The foreign word takes us to a different level, where its embodied character, its sound and shape, act more directly on our physical receptors because they are freed from intelligibility. The physicality of a word grows lighter and less substantial when we know what it means without having to think. How to avoid this attenuation, with its corresponding drying up of the aesthetic response, becomes the writer's task.
Jee: This line of thinking is alluring, but wrong, I think. A word does not become attenuated when it is intelligible. The problem does not lie in intelligibility, but in the quality of the attention brought to bear on the word. There is an instrumental attention, what we do to survive the day-to-day, and there is an aesthetic attention, which we bring to a work of art. In her first essay in Proof and Theories, Gluck explains she uses simple diction in her poetry, such as the word "field," because simple words have such rich meanings. Warner in her piece discussed Beckett's use of "quaqua," as an example of nonsense words whose physicality defies semantics. While the word "quaqua" has the fiery sparks of novelty and transgression, they are mere sparks compared to the steady fires of the intelligible word "quack."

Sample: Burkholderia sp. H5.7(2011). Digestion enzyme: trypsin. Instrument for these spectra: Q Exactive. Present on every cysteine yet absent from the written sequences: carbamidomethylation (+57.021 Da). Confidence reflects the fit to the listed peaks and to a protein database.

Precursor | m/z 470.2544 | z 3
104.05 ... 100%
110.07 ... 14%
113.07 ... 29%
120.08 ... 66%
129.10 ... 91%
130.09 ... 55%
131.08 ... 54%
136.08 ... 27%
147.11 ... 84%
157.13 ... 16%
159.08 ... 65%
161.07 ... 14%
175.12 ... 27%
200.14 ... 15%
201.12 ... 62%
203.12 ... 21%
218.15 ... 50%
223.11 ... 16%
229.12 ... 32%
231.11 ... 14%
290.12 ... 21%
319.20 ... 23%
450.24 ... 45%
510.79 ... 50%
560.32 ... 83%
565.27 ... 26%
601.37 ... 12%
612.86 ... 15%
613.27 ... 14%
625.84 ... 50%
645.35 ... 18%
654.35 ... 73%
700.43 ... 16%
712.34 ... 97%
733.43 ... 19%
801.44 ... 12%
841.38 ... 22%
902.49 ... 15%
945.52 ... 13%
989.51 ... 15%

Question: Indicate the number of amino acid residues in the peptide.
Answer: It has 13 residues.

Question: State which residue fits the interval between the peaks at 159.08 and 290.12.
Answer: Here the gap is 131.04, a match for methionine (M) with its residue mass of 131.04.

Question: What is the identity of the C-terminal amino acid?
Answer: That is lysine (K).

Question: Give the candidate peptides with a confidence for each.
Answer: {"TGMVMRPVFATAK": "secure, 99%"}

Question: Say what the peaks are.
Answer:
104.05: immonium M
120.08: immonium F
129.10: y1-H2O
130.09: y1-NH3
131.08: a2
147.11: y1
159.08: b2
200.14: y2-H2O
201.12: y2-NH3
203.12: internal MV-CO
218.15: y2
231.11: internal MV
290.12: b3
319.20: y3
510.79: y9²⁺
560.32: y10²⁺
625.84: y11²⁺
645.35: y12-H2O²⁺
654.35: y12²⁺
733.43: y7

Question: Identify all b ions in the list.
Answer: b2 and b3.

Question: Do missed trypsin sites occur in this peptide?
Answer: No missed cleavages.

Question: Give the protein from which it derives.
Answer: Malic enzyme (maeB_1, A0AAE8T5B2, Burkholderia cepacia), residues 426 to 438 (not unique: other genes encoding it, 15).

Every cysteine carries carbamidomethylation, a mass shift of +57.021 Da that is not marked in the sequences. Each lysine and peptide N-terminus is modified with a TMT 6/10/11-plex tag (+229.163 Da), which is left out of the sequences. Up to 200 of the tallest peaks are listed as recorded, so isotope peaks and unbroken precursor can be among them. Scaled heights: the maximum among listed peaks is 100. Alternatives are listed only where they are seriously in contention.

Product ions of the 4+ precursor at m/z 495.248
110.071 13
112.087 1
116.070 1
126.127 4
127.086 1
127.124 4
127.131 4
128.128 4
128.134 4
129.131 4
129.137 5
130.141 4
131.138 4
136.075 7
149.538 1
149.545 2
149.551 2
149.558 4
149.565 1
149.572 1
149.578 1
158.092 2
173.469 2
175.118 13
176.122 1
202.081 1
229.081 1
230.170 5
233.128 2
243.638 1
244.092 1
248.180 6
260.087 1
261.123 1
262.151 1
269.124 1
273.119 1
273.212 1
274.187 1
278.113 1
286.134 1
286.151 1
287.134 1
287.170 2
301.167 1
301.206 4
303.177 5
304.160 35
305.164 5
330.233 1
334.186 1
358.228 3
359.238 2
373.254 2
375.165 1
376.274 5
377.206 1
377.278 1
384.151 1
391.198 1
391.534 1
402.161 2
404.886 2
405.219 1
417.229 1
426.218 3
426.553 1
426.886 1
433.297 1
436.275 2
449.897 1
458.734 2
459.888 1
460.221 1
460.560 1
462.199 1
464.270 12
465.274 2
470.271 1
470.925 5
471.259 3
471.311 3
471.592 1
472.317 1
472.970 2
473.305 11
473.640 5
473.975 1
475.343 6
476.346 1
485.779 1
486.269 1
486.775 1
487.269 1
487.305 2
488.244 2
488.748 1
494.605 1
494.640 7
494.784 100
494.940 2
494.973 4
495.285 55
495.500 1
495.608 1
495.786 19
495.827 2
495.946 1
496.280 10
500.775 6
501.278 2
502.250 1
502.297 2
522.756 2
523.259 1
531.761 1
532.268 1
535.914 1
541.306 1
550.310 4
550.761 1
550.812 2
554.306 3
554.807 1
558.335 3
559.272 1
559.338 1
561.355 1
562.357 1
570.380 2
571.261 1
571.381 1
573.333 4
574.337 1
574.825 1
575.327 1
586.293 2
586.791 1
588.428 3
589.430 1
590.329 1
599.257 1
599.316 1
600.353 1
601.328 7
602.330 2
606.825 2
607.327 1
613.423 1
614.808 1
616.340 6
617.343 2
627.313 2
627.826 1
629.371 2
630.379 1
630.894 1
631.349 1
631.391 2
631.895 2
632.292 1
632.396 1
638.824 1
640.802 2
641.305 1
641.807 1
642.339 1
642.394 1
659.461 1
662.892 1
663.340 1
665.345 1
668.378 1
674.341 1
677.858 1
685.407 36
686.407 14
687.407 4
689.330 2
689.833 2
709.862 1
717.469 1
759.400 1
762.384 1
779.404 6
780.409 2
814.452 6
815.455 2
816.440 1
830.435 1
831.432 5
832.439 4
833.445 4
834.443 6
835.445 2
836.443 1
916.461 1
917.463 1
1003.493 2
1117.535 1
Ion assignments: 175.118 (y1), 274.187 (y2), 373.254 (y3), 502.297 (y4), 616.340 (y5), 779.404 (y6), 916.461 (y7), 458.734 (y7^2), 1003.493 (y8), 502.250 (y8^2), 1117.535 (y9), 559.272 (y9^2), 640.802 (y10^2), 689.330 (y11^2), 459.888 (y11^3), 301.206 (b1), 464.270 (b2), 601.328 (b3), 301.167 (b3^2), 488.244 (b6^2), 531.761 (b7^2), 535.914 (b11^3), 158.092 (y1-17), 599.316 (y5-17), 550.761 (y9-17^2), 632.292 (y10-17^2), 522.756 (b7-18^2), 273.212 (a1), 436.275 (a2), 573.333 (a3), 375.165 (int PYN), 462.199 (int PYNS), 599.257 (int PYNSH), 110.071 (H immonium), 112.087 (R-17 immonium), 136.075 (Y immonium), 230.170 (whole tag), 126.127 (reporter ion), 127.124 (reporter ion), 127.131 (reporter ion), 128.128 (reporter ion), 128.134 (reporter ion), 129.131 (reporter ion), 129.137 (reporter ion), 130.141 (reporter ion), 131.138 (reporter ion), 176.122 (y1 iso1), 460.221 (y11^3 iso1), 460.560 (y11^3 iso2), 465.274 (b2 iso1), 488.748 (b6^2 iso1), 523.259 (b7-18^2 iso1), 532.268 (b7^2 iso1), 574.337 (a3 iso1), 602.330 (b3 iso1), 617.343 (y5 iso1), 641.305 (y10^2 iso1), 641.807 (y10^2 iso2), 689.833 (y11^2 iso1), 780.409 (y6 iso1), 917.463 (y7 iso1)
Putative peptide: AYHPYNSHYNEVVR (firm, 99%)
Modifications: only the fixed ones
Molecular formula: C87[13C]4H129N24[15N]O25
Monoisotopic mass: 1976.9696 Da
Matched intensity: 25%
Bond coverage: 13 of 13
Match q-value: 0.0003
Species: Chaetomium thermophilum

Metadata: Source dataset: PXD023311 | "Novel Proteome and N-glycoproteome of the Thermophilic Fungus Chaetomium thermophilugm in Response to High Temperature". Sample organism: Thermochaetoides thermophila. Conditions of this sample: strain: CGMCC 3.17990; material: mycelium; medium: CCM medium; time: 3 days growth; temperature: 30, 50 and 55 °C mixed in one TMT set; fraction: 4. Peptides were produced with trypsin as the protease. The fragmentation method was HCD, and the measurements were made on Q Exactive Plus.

Beckett seemed to feel the same way when he commented on Mallarme's poetry (as quoted in Warner's piece):
I don't know why the Jesuitical poem that is an end in itself and justifies all the means should disgust me so much. But it does--again--more & more. I was trying to like Mallarme again the other day, & couldn't, because it's Jesuitical poetry . . . . I suppose I'm a dirty low-church P.[rotestant] even in poetry, concerned with integrity in a surplice. I'm in mourning for the integrity of a pendu's emission of semen, what I find in Homer & Dante & Racine & sometimes Rimbaud, the integrity of the eyelids coming down before the brain knows of grit in the wind.